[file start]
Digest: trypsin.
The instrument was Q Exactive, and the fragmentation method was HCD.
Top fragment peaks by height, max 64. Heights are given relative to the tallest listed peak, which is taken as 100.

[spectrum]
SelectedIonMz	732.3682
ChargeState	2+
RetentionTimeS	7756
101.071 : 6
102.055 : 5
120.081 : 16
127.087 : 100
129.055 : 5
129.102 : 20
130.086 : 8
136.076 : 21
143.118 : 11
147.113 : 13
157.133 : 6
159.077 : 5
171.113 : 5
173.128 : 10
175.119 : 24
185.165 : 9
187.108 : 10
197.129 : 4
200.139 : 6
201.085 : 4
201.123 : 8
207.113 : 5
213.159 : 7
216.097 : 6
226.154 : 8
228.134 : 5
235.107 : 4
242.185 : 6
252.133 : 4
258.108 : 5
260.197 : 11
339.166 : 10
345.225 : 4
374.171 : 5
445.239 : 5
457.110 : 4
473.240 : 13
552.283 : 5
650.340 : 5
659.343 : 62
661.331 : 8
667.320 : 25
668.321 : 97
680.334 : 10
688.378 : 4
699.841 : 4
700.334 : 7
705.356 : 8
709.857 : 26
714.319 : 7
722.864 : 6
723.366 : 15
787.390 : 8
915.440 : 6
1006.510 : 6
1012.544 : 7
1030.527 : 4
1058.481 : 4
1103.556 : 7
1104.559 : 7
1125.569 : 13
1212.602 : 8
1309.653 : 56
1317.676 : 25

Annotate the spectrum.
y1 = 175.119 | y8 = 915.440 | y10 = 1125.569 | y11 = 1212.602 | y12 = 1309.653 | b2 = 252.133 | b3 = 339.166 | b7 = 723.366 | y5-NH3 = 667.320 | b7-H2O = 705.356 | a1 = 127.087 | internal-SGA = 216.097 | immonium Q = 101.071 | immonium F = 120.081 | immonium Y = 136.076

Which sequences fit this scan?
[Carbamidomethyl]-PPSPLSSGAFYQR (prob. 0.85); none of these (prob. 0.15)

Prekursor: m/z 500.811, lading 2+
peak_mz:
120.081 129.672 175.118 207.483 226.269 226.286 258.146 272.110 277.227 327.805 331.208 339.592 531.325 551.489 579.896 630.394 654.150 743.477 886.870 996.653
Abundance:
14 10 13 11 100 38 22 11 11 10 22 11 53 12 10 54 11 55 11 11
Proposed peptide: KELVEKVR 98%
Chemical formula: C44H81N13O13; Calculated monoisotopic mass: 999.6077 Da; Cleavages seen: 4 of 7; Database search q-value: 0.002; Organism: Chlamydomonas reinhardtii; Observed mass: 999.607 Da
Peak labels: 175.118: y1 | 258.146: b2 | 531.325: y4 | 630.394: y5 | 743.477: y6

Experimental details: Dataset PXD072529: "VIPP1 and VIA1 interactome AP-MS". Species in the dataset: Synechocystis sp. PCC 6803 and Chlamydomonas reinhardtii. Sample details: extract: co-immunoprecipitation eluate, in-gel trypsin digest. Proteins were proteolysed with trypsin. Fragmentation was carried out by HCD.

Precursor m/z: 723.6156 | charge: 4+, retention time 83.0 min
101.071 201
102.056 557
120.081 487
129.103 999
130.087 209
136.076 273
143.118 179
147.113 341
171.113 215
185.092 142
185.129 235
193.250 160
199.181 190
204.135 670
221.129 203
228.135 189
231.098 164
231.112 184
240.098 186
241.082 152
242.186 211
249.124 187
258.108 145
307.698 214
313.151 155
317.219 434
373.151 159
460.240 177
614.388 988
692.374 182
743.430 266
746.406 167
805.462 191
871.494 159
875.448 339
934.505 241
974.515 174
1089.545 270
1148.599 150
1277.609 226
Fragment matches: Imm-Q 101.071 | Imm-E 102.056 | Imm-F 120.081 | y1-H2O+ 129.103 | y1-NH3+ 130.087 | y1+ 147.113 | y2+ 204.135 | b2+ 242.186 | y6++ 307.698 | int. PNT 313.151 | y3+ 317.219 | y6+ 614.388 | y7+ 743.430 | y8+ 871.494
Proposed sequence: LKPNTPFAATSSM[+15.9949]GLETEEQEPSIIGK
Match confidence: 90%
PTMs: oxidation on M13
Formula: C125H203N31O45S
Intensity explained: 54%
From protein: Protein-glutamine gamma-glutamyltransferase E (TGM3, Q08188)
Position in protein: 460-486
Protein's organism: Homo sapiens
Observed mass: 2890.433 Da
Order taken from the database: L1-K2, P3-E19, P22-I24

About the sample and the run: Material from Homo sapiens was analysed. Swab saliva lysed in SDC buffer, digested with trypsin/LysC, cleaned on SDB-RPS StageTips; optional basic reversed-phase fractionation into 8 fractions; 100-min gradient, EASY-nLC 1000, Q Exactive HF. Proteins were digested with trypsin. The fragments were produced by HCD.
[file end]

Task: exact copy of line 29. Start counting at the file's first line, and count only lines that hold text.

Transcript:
207.113 : 5